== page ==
Hospitalized children with asthma do not benefit from routine azithromycin given in hospital
Azithromycin has been found to be of use in some asthmatic patients because of its immunomodulatory effects on the respiratory tract, in addition to its antibiotic effect. Overuse, however, could lead to resistance, so patient selection needs to be careful. The study below shows that routine use of azithromycin in hospitalized asthmatics is not indicated
Children who were hospitalized for asthma exacerbations and were prescribed azithromycin did not have shorter lengths of stay or a decreased risk for adverse events compared with children who received a placebo, according to findings of a randomized clinical trial presented at the Pediatric Academic Societies Meeting.
Lindsey C. Douglas, MD, assistant professor of paediatrics at Mount Sinai Kravis Children’s Hospital, told Infectious Diseases in Children that azithromycin is given off-label to children with asthma for its anti-inflammatory effects on the lungs. She said it was unclear whether azithromycin’s ability to reduce lung inflammation led to clinical improvements.
The researchers analysed the outcomes of 159 children aged 4 to 12 years with persistent asthma who were hospitalized for asthma exacerbation. All children received treatment between October 2013 and May 2018 at a single urban, quaternary care centre. Patients received either 10 mg/kg of oral azithromycin per day for 3 days (n = 80) or a placebo (n = 79) within 12 hours of hospital admission.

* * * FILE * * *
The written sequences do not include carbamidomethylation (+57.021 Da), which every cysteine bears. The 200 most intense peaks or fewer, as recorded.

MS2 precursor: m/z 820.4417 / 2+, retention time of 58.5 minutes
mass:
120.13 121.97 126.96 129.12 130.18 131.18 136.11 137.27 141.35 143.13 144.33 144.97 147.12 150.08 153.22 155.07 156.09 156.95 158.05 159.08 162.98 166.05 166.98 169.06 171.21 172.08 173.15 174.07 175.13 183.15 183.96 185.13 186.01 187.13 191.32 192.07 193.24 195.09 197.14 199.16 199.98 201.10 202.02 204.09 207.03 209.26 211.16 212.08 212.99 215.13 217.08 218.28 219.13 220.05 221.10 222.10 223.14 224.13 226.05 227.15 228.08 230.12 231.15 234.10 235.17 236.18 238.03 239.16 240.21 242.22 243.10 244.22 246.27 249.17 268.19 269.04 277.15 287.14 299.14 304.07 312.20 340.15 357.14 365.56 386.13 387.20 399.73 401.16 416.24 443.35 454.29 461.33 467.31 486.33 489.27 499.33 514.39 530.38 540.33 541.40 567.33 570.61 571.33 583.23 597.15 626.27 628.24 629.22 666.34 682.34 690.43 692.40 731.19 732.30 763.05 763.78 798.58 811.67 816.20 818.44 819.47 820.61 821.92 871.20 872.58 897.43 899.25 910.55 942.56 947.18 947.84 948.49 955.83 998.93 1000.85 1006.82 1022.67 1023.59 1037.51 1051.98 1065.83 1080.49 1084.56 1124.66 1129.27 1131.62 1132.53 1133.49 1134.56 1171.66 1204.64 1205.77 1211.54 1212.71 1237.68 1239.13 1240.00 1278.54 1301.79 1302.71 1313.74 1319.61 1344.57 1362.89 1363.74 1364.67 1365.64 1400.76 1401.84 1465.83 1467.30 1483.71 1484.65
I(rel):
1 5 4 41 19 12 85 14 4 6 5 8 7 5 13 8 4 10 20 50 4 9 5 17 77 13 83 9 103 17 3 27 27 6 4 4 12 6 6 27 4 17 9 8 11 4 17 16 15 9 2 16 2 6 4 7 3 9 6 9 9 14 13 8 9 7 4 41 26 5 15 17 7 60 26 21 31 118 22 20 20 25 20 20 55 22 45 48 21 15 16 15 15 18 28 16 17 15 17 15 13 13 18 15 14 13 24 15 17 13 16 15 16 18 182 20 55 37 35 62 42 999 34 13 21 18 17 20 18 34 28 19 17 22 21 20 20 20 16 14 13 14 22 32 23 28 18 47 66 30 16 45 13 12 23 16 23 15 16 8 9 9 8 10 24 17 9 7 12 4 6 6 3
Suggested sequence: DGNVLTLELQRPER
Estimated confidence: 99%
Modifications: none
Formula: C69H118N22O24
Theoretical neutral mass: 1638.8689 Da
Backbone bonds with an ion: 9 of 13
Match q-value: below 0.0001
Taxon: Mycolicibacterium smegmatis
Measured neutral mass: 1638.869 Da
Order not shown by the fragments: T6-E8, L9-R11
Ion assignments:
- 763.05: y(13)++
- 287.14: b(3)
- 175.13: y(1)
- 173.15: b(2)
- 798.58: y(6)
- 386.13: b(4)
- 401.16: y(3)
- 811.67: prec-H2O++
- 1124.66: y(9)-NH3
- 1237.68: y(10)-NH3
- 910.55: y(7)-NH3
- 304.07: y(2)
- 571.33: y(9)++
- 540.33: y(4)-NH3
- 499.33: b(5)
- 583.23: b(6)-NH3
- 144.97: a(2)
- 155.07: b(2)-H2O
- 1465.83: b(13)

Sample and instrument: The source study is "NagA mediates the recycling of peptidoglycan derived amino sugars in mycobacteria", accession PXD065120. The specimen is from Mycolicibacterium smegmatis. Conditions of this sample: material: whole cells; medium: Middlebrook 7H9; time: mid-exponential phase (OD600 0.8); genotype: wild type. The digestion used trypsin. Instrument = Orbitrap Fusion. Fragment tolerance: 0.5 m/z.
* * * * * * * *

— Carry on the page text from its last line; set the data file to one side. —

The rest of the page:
The researchers hypothesized that azithromycin would reduce a 3-day length of stay (LOS) by 16 hours.
Douglas and colleagues observed no statistically significant differences in LOS between the two groups (placebo = 1.86 days; azithromycin = 1.69 days). Rates of persistent asthma symptoms, asthma readmission rates and missed days of school or work 1 week and 1 month after admission were similar among the two groups as well.
Secondary adverse events — including gastrointestinal side effects, ICU admission and study exit — were rare among patients, and no differences in the rates of these events were observed between the azithromycin and placebo groups.
Douglas said the findings may enhance antimicrobial stewardship efforts.
“Azithromycin is currently being used off-label for asthma, and we didn’t find that it was beneficial clinically for children hospitalized with asthma,” she said. “This study will help antibiotic stewards curb the use of azithromycin for this indication.” – by Katherine Bortz